image of sliced all the grains sourdough loaf with jam

All The Grains Sourdough

Okay, so this sourdough loaf doesn’t really have all the grains. But it has a bunch that are super tasty and good for you. If you want a fun twist on a typical rye loaf, this is the loaf for you.

The best part about this loaf is that if you don’t have some of the flours, just replace them with what you have. Actually, that may not be the best part. The best part might be that this is a lazy day loaf. Lazy day loaves are doughs that you don’t have to fold, don’t have to fret much about, can just let chill without much worry, etc. Lazy day loaves are simply the best.

image of close up crumb of all the grains sourdough loaf recipe

All The Grains Sourdough: Little details

If it’s really hot in your kitchen, the original rising time will take the minimal amount of time, which is 6 hours. If it’s cooler, then the time may be 8 hours. Sourdough has a mind of its own. We love it for that, so bear with it. Be patient with it. Be loving to it. It will give you love in return.

image of all the grains sourdough pullman loaf sliced

If you want this to be the happiest bake ever, support local mills and farmers by using high quality local stone-ground flours. They will then be ground from whole grains and make your loaf super divine and healthier.

Store-bought bread flour may be okay for now, but a high-quality flour that isn’t roller-milled and sifted into oblivion will change your bread life, your religion, your soul. Heavily manufactured flours in roller mills lose the bran and the germ (the most nutritious parts of the grain). Stone ground flours maintain nutrition and terroir. Be on the lookout for local stone ground flours in the natural foods store near you.

image of all the grains sourdough loaf sliced with jam

If you make this recipe, please comment and rate the recipe below! I love hearing from you all. Also, you can tag me on Instagram @higheralchemybaking with your bake!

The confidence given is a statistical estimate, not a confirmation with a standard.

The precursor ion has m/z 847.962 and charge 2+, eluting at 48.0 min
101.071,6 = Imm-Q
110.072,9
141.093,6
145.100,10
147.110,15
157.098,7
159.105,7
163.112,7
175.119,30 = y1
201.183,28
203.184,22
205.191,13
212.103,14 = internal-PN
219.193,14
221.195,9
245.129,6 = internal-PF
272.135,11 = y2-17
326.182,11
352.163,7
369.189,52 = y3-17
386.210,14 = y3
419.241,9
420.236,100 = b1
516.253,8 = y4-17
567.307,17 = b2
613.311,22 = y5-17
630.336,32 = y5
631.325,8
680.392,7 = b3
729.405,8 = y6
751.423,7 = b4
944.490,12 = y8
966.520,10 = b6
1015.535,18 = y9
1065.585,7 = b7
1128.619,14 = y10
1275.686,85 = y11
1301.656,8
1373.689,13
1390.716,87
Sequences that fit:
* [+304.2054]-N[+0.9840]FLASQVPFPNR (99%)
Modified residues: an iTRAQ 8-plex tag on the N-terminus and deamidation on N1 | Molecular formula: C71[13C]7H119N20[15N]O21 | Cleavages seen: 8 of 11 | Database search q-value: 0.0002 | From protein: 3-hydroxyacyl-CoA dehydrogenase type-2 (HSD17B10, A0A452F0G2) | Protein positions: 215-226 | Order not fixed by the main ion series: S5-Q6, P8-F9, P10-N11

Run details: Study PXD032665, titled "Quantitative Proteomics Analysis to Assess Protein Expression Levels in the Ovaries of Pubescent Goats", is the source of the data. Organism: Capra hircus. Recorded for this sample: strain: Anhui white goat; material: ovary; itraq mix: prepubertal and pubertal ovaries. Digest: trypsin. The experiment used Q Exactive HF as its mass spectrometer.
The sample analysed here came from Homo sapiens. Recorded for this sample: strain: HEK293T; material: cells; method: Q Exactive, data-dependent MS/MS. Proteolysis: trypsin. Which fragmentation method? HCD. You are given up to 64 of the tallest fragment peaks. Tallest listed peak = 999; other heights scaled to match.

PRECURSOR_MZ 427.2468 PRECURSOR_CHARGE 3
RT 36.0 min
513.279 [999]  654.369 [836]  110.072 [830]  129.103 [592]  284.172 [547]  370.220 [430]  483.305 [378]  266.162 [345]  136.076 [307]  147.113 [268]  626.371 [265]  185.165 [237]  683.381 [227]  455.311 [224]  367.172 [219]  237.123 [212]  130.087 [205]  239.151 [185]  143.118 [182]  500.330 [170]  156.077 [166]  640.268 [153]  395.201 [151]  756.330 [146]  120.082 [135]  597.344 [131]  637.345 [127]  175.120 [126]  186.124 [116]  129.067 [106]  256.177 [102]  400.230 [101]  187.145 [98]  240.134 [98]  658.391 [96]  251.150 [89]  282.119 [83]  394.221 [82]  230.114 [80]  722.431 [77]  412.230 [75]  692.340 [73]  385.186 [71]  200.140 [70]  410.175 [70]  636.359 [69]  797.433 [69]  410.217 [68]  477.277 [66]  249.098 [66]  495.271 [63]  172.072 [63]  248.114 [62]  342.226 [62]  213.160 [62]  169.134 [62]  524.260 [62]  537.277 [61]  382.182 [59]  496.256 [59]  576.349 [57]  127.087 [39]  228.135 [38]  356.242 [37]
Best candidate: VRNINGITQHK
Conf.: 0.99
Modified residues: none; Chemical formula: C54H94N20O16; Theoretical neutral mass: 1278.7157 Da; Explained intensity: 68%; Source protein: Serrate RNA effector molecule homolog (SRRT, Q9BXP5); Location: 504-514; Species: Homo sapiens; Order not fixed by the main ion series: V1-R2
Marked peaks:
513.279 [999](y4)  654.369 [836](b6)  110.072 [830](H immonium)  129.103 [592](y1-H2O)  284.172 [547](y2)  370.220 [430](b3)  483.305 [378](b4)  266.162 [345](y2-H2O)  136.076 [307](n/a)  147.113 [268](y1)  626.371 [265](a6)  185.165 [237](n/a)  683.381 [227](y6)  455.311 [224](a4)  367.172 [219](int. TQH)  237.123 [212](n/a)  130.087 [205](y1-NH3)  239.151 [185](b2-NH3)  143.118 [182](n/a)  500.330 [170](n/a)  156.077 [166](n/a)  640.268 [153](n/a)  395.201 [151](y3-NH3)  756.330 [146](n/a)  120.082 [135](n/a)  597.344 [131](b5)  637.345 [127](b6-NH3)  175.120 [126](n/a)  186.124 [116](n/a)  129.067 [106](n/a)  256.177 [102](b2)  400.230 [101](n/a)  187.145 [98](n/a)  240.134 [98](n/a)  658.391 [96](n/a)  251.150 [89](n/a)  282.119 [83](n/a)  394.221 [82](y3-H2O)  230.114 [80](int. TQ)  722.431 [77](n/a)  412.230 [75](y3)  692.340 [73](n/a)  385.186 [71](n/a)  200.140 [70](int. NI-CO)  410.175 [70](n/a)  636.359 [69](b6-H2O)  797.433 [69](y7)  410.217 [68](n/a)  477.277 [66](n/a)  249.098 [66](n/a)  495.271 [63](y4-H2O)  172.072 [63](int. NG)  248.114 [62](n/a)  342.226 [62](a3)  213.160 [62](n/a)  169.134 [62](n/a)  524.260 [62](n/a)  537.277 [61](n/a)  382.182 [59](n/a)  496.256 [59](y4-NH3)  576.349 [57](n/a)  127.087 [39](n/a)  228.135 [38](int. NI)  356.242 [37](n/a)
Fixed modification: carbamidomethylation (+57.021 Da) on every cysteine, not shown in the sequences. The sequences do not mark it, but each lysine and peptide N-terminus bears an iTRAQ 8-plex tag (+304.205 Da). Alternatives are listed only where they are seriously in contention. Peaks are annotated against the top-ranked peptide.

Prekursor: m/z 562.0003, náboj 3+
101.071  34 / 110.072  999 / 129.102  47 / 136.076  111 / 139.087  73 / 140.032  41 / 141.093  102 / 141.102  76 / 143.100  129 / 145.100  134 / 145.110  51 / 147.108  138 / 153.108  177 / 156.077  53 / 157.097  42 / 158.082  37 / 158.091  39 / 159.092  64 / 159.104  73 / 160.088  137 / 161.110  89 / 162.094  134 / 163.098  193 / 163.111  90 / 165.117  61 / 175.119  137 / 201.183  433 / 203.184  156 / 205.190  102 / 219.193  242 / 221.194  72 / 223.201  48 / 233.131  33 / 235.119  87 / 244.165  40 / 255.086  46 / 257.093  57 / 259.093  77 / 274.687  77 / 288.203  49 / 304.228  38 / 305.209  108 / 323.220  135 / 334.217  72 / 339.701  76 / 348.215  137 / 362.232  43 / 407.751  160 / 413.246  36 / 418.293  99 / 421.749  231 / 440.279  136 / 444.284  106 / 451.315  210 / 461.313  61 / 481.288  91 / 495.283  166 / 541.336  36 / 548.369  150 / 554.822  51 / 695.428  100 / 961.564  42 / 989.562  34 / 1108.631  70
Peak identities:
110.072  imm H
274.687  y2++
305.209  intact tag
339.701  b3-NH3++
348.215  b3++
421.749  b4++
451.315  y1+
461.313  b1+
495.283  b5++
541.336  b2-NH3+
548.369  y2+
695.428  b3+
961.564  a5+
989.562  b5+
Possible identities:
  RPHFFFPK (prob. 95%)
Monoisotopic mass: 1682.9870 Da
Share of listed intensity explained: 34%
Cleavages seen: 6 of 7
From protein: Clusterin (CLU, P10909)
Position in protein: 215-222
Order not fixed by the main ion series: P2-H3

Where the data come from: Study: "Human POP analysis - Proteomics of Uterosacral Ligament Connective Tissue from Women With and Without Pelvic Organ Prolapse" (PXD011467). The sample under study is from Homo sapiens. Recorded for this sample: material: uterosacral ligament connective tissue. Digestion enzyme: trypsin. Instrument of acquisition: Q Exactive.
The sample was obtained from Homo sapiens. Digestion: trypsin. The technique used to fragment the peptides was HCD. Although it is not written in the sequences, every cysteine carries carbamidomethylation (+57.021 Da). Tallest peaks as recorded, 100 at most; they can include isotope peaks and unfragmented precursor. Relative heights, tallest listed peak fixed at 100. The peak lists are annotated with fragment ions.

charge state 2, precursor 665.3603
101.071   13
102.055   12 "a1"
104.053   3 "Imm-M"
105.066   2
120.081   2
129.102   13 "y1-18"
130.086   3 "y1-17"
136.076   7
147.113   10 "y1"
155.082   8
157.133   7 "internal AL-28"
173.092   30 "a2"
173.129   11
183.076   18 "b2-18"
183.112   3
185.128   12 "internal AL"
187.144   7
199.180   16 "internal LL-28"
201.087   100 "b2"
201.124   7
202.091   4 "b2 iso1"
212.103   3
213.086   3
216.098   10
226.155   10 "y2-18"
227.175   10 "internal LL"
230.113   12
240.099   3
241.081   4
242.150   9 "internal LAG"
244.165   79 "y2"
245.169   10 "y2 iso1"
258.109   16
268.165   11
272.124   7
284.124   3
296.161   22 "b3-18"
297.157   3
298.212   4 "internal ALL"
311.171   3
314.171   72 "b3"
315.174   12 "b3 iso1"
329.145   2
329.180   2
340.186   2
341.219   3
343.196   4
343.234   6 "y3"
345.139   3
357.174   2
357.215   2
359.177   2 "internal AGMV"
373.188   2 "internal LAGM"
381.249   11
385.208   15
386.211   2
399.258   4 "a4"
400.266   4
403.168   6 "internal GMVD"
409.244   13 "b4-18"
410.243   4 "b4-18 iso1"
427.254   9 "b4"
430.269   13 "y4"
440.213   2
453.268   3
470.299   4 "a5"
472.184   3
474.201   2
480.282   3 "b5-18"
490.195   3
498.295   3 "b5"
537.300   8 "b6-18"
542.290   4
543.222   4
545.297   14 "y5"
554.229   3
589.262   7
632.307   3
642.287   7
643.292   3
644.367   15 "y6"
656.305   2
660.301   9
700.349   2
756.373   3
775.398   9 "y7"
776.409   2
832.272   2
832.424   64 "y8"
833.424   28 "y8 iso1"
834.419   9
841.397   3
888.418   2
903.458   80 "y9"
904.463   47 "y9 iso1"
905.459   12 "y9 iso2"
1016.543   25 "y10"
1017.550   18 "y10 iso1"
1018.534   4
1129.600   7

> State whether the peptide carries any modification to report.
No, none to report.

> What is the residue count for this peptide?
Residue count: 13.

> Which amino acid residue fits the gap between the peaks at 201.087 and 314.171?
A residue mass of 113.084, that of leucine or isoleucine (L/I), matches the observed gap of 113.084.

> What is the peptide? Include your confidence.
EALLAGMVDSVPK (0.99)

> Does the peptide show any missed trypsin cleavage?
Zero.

image of all the grains sourdough pullman loaf recipe

All The Grains Sourdough

This loaf uses lots and lots of whole grains…for a tasty loaf that's also super good for the gut. So throw in all of your grains, let it ferment and rise, then bake it off!
5 from 2 votes
Prep Time 20 hrs
Cook Time 1 hr
Total Time 21 hrs
Course Appetizer, Breakfast, Lunch, Side Dish, Snack
Cuisine American, Healthy
Servings 1 13 inch loaf
Calories 92 kcal

Equipment

  • 13-inch pullman loaf pan

Ingredients
  

levain

  • 160g water
  • 35g mature sourdough starter
  • 100g rye flour
  • 50g whole wheat flour
  • 50g bread flour

dough

  • all the levain
  • 495g water
  • 300g bread flour
  • 110g whole wheat flour
  • 100g rye flour
  • 100g buckwheat flour
  • 90g spelt flour
  • 35g honey
  • 10g salt

Instructions
 

  • Thoroughly mix all the ingredients for the levain, then cover and let it sit overnight (12 hours) at room temperature.
  • In the morning, in a large bowl, mix all the dough ingredients together thoroughly. The dough should resemble wet cement. Cover and let sit for 6 hours.
  • Oil a 13-inch Pullman pan. Transfer the mixture into the pan and cover. Let rise for 2 hours or until the dough has risen to an inch from the top of the pan.
  • Preheat the oven to 400F. After 20 minutes, place the covered Pullman pan in the oven. Let bake for 40 minutes, then remove the lid. Let bake for another 15-20 minutes, or until the temperature reaches 208F.
  • Remove from the oven and from the pan, then let cool on a cooling rack for at least an hour before slicing. Enjoy! Let me know what you think below in the comments or on Instagram @higheralchemybaking!

Notes

When mixing the dough together, really make sure you don’t have any flour or water pockets. Get your hands in there! (And if it’s a hard to mix, wet cement-like dough, you’re doing it right!).
You can use two smaller loaf pans if you don’t have a pullman pan. Just check on the uncovered loaf pans when baking around the 40 minute mark to be sure they aren’t too brown. If they are fully browned on top, then cover with tin foil.
You can replace the buckwheat flour or spelt flour with rye flour or whole wheat flour. You can also replace the rye or whole wheat flour with the other one.

Let me know what you think of my recipe in the comments below!

4 thoughts on “All The Grains Sourdough

  1. 5 stars
    Gorgous and tasty. Perfect excuse to try out different types of grains and I love the idea of having an arsenal of lazy day bakes!!

  2. 5 stars
    I loove that you’ve thought of recipes for even the lazy day bakes! Thanks so much, it’s such a great way to try out new grains, without being too high maintenance!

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